Page:Fraud of Feminism.djvu/24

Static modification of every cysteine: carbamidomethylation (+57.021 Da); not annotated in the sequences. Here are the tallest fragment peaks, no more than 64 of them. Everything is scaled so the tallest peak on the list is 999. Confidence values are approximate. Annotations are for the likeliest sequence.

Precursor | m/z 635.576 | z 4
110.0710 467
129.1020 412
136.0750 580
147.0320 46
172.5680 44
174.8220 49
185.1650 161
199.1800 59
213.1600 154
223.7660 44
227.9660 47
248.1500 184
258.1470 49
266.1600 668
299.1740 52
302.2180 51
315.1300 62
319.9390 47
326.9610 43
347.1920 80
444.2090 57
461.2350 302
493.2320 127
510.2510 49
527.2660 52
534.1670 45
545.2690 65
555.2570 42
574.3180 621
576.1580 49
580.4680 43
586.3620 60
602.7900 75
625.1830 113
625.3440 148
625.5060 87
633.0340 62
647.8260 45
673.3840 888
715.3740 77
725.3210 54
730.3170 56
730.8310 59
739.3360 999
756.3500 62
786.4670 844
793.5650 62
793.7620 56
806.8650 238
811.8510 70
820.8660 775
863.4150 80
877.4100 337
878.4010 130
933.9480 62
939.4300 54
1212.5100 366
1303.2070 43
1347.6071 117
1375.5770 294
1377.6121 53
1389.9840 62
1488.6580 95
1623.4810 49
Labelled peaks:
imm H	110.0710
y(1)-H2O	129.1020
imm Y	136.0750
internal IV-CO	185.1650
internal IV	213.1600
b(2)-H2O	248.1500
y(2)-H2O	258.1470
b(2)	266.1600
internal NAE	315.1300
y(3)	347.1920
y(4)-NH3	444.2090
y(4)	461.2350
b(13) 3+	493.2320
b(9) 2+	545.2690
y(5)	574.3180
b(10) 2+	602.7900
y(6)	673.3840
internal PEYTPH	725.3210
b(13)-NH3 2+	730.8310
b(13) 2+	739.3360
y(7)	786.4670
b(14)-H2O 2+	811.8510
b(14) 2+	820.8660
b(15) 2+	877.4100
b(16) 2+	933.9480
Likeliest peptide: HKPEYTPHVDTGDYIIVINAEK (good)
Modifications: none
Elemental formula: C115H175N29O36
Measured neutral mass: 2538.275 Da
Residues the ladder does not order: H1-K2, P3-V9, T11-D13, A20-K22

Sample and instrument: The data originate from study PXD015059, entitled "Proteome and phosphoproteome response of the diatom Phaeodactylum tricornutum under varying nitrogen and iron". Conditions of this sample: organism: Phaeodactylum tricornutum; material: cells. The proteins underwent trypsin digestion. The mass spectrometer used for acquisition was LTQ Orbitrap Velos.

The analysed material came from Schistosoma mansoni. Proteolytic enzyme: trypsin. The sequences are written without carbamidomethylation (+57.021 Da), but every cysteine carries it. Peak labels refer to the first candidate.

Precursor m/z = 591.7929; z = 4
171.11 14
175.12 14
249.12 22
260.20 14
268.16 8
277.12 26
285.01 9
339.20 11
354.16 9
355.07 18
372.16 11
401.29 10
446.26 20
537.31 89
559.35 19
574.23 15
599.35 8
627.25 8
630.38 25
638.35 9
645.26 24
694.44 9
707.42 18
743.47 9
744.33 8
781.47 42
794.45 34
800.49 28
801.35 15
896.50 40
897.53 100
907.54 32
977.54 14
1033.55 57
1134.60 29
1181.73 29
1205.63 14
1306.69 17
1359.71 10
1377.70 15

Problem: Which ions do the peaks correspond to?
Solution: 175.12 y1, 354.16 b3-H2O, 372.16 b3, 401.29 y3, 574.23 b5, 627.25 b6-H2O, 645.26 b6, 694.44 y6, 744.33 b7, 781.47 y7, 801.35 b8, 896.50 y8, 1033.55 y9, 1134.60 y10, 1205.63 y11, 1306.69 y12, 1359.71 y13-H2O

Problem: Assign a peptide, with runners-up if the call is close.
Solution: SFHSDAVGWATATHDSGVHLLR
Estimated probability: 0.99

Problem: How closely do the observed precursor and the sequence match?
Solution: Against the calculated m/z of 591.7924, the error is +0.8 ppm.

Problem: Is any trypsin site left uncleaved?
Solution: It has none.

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We have pointed out in the last chapter that Modern Feminism has two sides, the positive, definite, and articulate side, which ostensibly claims equality between the sexes, the chief concern of which is the conferring of all the rights and duties of men upon women, and the opening up of all careers to them. The justification of these demands is based upon the dogma, that, notwithstanding appearances to the contrary, women are endowed by nature with the same capacity intellectually and morally as men. We have further pointed out that there is another side in Modern Feminism which in a vague way claims for women immunity from criminal law and special privileges on the ground of sex in civil law. The basis of this side of Feminism is a sentimentalism—i.e. an unequally distributed sentiment in favour of women, traditional and acquired. It is seldom even attempted to base this sentimental claim for women on argument at all. The utmost attempts in this direction amount to vague references to physical